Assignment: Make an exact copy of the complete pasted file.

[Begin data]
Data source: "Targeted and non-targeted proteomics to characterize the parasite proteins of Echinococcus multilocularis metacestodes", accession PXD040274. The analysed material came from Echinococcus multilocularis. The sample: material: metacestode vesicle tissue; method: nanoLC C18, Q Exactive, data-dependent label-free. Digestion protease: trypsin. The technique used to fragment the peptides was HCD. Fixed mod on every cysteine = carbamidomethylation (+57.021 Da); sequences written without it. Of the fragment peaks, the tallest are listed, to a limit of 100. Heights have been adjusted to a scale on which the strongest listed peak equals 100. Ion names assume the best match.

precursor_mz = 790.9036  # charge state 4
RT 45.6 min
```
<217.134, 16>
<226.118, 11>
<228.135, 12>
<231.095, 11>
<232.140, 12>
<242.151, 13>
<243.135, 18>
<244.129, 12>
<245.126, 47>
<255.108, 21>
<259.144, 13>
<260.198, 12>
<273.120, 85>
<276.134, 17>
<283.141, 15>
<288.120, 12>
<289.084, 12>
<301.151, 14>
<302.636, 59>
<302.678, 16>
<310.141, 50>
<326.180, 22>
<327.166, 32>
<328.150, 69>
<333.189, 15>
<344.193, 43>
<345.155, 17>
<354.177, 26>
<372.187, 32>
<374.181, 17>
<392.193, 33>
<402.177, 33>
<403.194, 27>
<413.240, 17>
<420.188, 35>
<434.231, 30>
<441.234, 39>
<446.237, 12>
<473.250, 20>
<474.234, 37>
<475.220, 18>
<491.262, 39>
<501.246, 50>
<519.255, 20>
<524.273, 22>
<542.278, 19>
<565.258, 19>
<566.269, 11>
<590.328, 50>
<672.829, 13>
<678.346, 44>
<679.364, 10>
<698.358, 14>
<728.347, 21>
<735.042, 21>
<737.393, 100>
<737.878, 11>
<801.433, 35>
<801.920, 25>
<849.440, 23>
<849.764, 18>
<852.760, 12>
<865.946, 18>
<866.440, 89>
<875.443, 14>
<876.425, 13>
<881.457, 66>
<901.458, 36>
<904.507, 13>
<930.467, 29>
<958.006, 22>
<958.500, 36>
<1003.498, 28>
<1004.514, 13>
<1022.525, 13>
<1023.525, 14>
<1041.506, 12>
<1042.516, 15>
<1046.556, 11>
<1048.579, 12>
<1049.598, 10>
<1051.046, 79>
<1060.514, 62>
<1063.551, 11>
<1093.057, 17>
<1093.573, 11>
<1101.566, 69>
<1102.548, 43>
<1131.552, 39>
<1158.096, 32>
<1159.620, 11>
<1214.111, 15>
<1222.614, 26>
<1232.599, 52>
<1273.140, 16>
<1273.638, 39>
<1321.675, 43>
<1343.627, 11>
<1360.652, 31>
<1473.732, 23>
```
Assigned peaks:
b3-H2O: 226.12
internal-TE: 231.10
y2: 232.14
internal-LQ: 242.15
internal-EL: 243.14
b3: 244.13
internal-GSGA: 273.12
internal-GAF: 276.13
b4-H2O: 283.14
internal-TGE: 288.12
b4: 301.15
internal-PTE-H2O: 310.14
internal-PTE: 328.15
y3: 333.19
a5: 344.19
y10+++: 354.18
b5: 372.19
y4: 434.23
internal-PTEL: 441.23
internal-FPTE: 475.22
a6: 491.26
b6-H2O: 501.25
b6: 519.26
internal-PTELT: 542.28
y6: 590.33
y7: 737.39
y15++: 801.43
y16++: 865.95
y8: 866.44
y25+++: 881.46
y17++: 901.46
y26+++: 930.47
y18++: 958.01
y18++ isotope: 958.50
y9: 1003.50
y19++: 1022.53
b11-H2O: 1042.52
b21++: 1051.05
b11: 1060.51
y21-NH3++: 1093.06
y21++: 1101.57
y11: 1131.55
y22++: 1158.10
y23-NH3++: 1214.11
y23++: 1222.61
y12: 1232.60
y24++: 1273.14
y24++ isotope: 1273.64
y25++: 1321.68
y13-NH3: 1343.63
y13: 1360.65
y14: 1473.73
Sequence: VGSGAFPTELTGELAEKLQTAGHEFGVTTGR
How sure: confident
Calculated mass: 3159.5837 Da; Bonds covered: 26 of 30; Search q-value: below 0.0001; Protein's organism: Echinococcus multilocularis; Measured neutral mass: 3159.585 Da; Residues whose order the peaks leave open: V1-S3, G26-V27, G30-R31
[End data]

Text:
Data source: "Targeted and non-targeted proteomics to characterize the parasite proteins of Echinococcus multilocularis metacestodes", accession PXD040274. The analysed material came from Echinococcus multilocularis. The sample: material: metacestode vesicle tissue; method: nanoLC C18, Q Exactive, data-dependent label-free. Digestion protease: trypsin. The technique used to fragment the peptides was HCD. Fixed mod on every cysteine = carbamidomethylation (+57.021 Da); sequences written without it. Of the fragment peaks, the tallest are listed, to a limit of 100. Heights have been adjusted to a scale on which the strongest listed peak equals 100. Ion names assume the best match.

precursor_mz = 790.9036  # charge state 4
RT 45.6 min
```
<217.134, 16>
<226.118, 11>
<228.135, 12>
<231.095, 11>
<232.140, 12>
<242.151, 13>
<243.135, 18>
<244.129, 12>
<245.126, 47>
<255.108, 21>
<259.144, 13>
<260.198, 12>
<273.120, 85>
<276.134, 17>
<283.141, 15>
<288.120, 12>
<289.084, 12>
<301.151, 14>
<302.636, 59>
<302.678, 16>
<310.141, 50>
<326.180, 22>
<327.166, 32>
<328.150, 69>
<333.189, 15>
<344.193, 43>
<345.155, 17>
<354.177, 26>
<372.187, 32>
<374.181, 17>
<392.193, 33>
<402.177, 33>
<403.194, 27>
<413.240, 17>
<420.188, 35>
<434.231, 30>
<441.234, 39>
<446.237, 12>
<473.250, 20>
<474.234, 37>
<475.220, 18>
<491.262, 39>
<501.246, 50>
<519.255, 20>
<524.273, 22>
<542.278, 19>
<565.258, 19>
<566.269, 11>
<590.328, 50>
<672.829, 13>
<678.346, 44>
<679.364, 10>
<698.358, 14>
<728.347, 21>
<735.042, 21>
<737.393, 100>
<737.878, 11>
<801.433, 35>
<801.920, 25>
<849.440, 23>
<849.764, 18>
<852.760, 12>
<865.946, 18>
<866.440, 89>
<875.443, 14>
<876.425, 13>
<881.457, 66>
<901.458, 36>
<904.507, 13>
<930.467, 29>
<958.006, 22>
<958.500, 36>
<1003.498, 28>
<1004.514, 13>
<1022.525, 13>
<1023.525, 14>
<1041.506, 12>
<1042.516, 15>
<1046.556, 11>
<1048.579, 12>
<1049.598, 10>
<1051.046, 79>
<1060.514, 62>
<1063.551, 11>
<1093.057, 17>
<1093.573, 11>
<1101.566, 69>
<1102.548, 43>
<1131.552, 39>
<1158.096, 32>
<1159.620, 11>
<1214.111, 15>
<1222.614, 26>
<1232.599, 52>
<1273.140, 16>
<1273.638, 39>
<1321.675, 43>
<1343.627, 11>
<1360.652, 31>
<1473.732, 23>
```
Assigned peaks:
b3-H2O: 226.12
internal-TE: 231.10
y2: 232.14
internal-LQ: 242.15
internal-EL: 243.14
b3: 244.13
internal-GSGA: 273.12
internal-GAF: 276.13
b4-H2O: 283.14
internal-TGE: 288.12
b4: 301.15
internal-PTE-H2O: 310.14
internal-PTE: 328.15
y3: 333.19
a5: 344.19
y10+++: 354.18
b5: 372.19
y4: 434.23
internal-PTEL: 441.23
internal-FPTE: 475.22
a6: 491.26
b6-H2O: 501.25
b6: 519.26
internal-PTELT: 542.28
y6: 590.33
y7: 737.39
y15++: 801.43
y16++: 865.95
y8: 866.44
y25+++: 881.46
y17++: 901.46
y26+++: 930.47
y18++: 958.01
y18++ isotope: 958.50
y9: 1003.50
y19++: 1022.53
b11-H2O: 1042.52
b21++: 1051.05
b11: 1060.51
y21-NH3++: 1093.06
y21++: 1101.57
y11: 1131.55
y22++: 1158.10
y23-NH3++: 1214.11
y23++: 1222.61
y12: 1232.60
y24++: 1273.14
y24++ isotope: 1273.64
y25++: 1321.68
y13-NH3: 1343.63
y13: 1360.65
y14: 1473.73
Sequence: VGSGAFPTELTGELAEKLQTAGHEFGVTTGR
How sure: confident
Calculated mass: 3159.5837 Da; Bonds covered: 26 of 30; Search q-value: below 0.0001; Protein's organism: Echinococcus multilocularis; Measured neutral mass: 3159.585 Da; Residues whose order the peaks leave open: V1-S3, G26-V27, G30-R31